Moreover, the defendant's motion for a directed verdict on the breach of contract claim was based on his contention that the evidence was insufficient to support the finding of an "expressed promise," thereby evincing that the defendant understood the claim as one of express contract. In opposing the defendant's motion, the plaintiff similarly characterized the defendant's conduct as either an "expressed promise" or "expressed representations" that induced the plaintiff to pay the defendant and undergo the surgery. The trial court granted the defendant's motion based on its conclusion that the plaintiff had failed to establish the elements necessary for an express contract. Indeed, in his brief to this court, the plaintiff asserts that an express promise formed the basis of an implied in fact contract. Therefore, the gravamen of the plaintiff's breach of contract claim, as pursued at trial, was that there had been an express manifestation of mutual assent between the parties. An express manifestation of mutual assent gives rise to an express contract. See Rahmati v. Mehri, supra, 188 Conn. 587.

It equally is clear that the plaintiff did not pursue an implied contract theory at trial. Neither in the plaintiff's revised complaint nor in his arguments to the trial court did the plaintiff claim that, in the absence of an express contract, the existence of an implied contract could be inferred from the parties' conduct. Although the defendant, based on the plaintiff's own admissions on cross-examination, successfully undermined the plaintiff's claim of an express contract guaranteeing specific results, the absence of that promise did not give rise to an implied contract in this case. Accordingly, the plaintiff is not entitled to pursue an implied contract theory for the first time on appeal.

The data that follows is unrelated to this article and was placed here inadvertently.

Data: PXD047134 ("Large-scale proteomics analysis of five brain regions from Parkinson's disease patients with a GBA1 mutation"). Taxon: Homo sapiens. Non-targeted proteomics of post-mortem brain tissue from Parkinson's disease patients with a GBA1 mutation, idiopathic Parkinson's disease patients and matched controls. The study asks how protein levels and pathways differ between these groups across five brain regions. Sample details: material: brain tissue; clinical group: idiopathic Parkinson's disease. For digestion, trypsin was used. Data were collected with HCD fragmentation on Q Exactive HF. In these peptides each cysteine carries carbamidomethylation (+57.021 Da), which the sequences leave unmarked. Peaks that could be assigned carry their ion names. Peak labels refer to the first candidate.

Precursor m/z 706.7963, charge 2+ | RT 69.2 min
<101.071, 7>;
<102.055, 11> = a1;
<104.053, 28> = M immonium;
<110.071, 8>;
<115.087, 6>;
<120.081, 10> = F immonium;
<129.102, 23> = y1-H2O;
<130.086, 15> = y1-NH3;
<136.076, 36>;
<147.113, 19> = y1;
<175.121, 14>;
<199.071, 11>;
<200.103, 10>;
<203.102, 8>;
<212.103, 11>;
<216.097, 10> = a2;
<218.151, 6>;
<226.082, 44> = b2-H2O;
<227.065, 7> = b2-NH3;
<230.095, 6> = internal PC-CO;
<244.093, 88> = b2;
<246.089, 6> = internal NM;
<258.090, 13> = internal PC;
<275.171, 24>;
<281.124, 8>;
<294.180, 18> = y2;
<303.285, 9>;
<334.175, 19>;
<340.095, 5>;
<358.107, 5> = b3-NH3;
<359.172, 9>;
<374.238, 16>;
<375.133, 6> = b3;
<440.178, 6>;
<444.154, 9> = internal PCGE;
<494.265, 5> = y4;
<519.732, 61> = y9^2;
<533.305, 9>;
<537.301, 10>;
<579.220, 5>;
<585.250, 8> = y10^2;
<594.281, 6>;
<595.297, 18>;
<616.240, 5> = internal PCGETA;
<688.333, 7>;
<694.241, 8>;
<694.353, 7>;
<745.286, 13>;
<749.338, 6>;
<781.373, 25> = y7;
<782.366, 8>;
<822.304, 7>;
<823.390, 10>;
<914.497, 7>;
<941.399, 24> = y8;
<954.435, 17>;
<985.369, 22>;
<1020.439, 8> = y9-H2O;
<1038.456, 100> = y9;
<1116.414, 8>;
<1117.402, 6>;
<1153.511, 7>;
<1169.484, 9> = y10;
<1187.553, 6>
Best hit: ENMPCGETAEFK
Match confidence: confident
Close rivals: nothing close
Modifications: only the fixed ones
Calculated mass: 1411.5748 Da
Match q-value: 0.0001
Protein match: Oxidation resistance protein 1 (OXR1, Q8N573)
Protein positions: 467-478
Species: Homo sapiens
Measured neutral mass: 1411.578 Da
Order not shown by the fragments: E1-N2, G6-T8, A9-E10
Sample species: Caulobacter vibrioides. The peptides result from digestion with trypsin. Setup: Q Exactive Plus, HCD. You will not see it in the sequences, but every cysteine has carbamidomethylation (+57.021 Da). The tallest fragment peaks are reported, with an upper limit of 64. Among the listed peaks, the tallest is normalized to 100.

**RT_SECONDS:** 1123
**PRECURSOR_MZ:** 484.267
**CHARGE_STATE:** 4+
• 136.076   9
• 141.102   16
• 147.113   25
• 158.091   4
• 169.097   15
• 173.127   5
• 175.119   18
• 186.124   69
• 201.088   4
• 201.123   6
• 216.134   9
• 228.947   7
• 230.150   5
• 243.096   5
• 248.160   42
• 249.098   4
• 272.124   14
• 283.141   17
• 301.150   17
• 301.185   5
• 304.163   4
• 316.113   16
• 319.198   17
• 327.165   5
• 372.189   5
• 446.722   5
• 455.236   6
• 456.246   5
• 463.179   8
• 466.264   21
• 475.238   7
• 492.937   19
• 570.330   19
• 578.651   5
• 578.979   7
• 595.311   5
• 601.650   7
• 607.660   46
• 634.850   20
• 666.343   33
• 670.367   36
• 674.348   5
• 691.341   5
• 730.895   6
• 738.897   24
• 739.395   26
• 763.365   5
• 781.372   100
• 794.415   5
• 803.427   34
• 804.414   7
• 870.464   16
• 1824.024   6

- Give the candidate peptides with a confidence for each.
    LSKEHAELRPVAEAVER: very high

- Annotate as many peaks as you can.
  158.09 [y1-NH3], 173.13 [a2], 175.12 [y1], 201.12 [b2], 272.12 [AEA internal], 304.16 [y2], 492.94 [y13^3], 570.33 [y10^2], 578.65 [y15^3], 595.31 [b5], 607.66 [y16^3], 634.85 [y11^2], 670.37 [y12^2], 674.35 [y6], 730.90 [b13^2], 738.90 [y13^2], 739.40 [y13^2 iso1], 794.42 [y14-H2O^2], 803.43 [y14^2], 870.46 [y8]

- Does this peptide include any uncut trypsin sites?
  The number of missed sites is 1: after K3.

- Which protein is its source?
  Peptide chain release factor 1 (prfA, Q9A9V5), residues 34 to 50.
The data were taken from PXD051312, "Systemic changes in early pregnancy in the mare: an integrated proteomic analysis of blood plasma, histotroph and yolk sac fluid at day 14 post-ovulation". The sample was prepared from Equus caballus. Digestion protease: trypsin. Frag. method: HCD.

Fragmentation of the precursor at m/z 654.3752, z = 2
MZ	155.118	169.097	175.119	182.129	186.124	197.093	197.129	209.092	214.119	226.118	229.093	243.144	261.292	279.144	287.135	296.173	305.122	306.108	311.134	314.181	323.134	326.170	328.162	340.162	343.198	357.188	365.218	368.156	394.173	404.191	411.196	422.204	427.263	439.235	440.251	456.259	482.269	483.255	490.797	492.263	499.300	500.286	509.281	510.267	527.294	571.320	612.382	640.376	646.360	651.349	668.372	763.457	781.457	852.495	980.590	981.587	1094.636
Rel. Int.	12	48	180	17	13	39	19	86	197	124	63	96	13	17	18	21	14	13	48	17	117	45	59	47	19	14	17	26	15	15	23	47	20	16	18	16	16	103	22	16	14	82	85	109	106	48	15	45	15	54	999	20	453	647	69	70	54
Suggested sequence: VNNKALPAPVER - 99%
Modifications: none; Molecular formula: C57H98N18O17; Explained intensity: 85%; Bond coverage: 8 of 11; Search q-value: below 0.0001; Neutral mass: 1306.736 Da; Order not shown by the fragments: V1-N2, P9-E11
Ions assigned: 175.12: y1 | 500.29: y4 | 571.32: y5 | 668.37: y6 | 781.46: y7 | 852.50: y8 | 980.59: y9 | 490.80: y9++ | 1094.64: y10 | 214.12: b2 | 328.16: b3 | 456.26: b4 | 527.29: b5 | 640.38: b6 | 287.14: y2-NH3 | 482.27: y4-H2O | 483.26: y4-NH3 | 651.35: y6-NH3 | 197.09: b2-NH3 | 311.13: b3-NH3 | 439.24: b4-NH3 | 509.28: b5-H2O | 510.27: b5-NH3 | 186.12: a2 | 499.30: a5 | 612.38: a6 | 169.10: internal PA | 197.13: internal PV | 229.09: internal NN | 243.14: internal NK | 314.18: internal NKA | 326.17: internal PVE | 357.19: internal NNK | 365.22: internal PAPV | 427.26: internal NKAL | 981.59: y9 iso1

We previously have not addressed the issue of whether an implied in fact contract claim can arise against a physician with respect to medical treatment. Cf. Toppino v. Herhahn, 100 N.M. 585, 588, 673 P.2d 1318 (App. 1983) (holding that there is no cause of action based on "implied warranty for particular result" against physician with respect to medical services). Because we conclude that, as a matter of law, the plaintiff did not pursue an implied contract theory in this case, we need not decide the question of whether that theory is available in a cause of action against a physician.

On cross-examination, the plaintiff admitted that the defendant never had promised or guaranteed that the plaintiff's vision would improve to any specific level on an eye chart. The plaintiff also admitted that the defendant never had used the words "guarantee" or "warranty." Rather, the plaintiff testified that the defendant had discussed the RK procedure with such confidence that the plaintiff understood his words as a promise.

Nevertheless, we recognize that there was an express contract between the parties, albeit not the one that the plaintiff sought to prove at trial. The parties expressly contracted for the defendant to perform the RK procedure on the plaintiff for a fee. This express contract was predicated partly on the consent form signed by the plaintiff, which specifically provided that "[t]he results of surgery cannot be guaranteed." Where there is a controlling express contract, the parties will be bound by that contract to the exclusion of inconsistent implied contract obligations. H.B. Toms Tree Surgery, Inc. v. Brant, 187 Conn. 343, 346-47, 446 A.2d 1 (1982). Accordingly, even if we were to assume, arguendo, that the conduct of the parties gave rise to an implied in fact contract regarding a specific result, the plaintiff could not prevail under that theory because the implied contract would have been superseded by the express terms of the consent form. See id.